Siya het altyd die vermoë gehad om kanse te vat sonder enige vrees. Sy sprong na ’n joernalistiekskool in Amerika het my die moed gegee om dieselfde te doen. Hy kon ‘n mens laat trots voel oor die vreemde pop kultuur detail wat iewers in die kop weggesteek lê en jou aanmoedig om dieper te delf in ’n wêreld wat ander veels te obskuur sou vind. Dis alles elemente wat my eie loopbaan vlerke gegee het juis omdat Siya my verseker het dat daar ’n wêreld vir ons tipe mense in die joernalistiek bestaan. Dankie, Siya.
I’ve been incredibly lucky to count Siya amongst my closest friends. Since we met in our BPhil Journalism class, he’s been a near-constant in my life. Over the past 14+ years, we’ve hosted a joint birthday party, gone to concerts, had numerous braais, and embarked on road trips together. We rang in 2020 at a New Year’s Eve celebration at my house. We had no idea how much our lives were about to change. Despite the pandemic, Siya soldiered on, always chasing after his goals. His ambition was so inspiring. Siya was working on attaining a second Master’s degree. He’d recently (finally!) bought a home of his own after talking about fulfilling that dream for five years. In so many ways, it felt like it was just the beginning for him. Siya, I’m going to miss your soft and sensitive nature so much. Who else is going to pitch up outside my house to surprise me with freshly baked bread?
As I scroll through the growing numbers of tributes to Siya, the expressions of disbelief, I am trying to save all my memories of him in my mind, so that I will never forget him. His voice, the way he laughed and the things that mattered to him. We have lost a kind, funny and thoughtful friend – a contributor to society – and he was only getting started. Siya, you have left us far too soon, and we are devastated. I celebrate you and thank you for the life you lived. Rest easy, and rest in peace, my friend. It was an honour to have known you.
Siya had a presence. You would know that he was there. Always part of the conversation, he did not disappear in the crowd. I believe it will be the same with his memory – for me it will be his smile, his interest in all subjects and mostly in people and his friends, that will never fade.
My friend Siya has died. Hell. I don’t know what to say. We loved watching Star Wars together (both dressing up) and Ted Lasso was our other thing. He was so excited for the new season. Seems so stupid, right. His mother says he passed away early morning in Joburg, probably from a heart attack. He was such a nice warm kindhearted man. A good man. He became one of my best friends. Always so full of encouragement. Always up for a kuier.
“Hey my man,” he’d say before launching into his next exciting story. So passionate. 2007. Him and his camera. Riding around Stellies on my scooter. Drinking too much wine and watching the Springboks win the 2007 Rugby World Cup. Watching them lose to the All Blacks in games we’d watch together years later, both of us swearing like troopers. Fucking All Blacks. Drowning our sorrows in beer, but being happy together. And so many times afterwards. He just made my life brighter and happier, because he was in it. I am just numb.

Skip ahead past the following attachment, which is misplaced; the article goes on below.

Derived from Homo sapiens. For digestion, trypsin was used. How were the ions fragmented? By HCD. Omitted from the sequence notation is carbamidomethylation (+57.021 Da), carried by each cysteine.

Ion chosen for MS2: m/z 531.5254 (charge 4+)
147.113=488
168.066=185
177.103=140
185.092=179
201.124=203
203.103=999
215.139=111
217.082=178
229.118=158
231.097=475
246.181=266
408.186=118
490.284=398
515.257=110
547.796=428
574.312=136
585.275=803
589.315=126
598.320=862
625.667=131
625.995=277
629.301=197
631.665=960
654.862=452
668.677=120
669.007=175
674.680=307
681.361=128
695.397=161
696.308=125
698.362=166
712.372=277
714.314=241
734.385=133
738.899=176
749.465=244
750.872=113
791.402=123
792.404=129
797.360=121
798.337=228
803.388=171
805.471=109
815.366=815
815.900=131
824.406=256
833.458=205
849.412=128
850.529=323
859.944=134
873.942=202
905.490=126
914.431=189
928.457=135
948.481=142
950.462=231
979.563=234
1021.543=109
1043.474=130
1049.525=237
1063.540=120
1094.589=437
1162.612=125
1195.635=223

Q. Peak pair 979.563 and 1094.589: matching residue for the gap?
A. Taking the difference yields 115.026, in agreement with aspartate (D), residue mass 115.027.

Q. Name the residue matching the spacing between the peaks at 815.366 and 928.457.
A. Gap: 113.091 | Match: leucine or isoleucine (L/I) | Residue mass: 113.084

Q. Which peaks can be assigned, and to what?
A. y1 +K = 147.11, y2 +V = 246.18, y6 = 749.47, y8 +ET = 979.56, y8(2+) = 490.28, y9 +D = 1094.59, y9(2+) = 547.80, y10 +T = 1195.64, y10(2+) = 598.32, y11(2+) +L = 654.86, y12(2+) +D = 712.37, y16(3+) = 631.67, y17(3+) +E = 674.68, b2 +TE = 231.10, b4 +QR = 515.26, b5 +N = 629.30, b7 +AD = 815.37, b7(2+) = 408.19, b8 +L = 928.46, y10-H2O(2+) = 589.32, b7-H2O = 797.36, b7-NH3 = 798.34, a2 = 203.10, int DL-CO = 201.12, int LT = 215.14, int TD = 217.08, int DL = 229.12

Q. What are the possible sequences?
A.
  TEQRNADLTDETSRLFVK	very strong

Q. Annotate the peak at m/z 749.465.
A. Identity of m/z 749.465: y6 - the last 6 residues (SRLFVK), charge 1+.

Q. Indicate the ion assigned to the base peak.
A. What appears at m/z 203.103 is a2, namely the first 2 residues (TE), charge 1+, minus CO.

May the Force be with you my friend. May your Force be with all of us.
Every Crozier Street alumnus knows that the cohort of people that join you on your journey for that year teaches you just as much as anything you will learn from lectures and textbooks: You get to spend an unholy amount of time with a group of smart, inquisitive people, under pressure with assignment deadlines, wrestling with InDesign in the early morning hours, bonding during class trips and at countless parties and social events. It is unfathomable that one of the most vibrant, positive and ambitious people in our group is no longer with us.
Siya immersed himself in every aspect of Stellenbosch and Maties student life, from wine farms to Afrikaans bands. He was vivaciously enthusiastic about every opportunity our year presented. During 2007, the World Newspaper Conference and World Editors Forum was held in Cape Town, and a group of us volunteered as interns at the event. Siya enthusiastically committed to every task we were given, including wildly overstating our proficiency with camera work and production. Before we knew it, him and I were sweating bullets as we filmed interviews with VIP’s like the New York Times’s executive editor. “Gina-ling, just fake it ’til you make it’.” And we did.
There was always a new plan: A master’s degree in broadcast journalism in the USA, then the world of digital media, then coding, then data journalism. I can’t believe we won’t be able to see his next chapter unfold. Rest in peace, dearest Siya.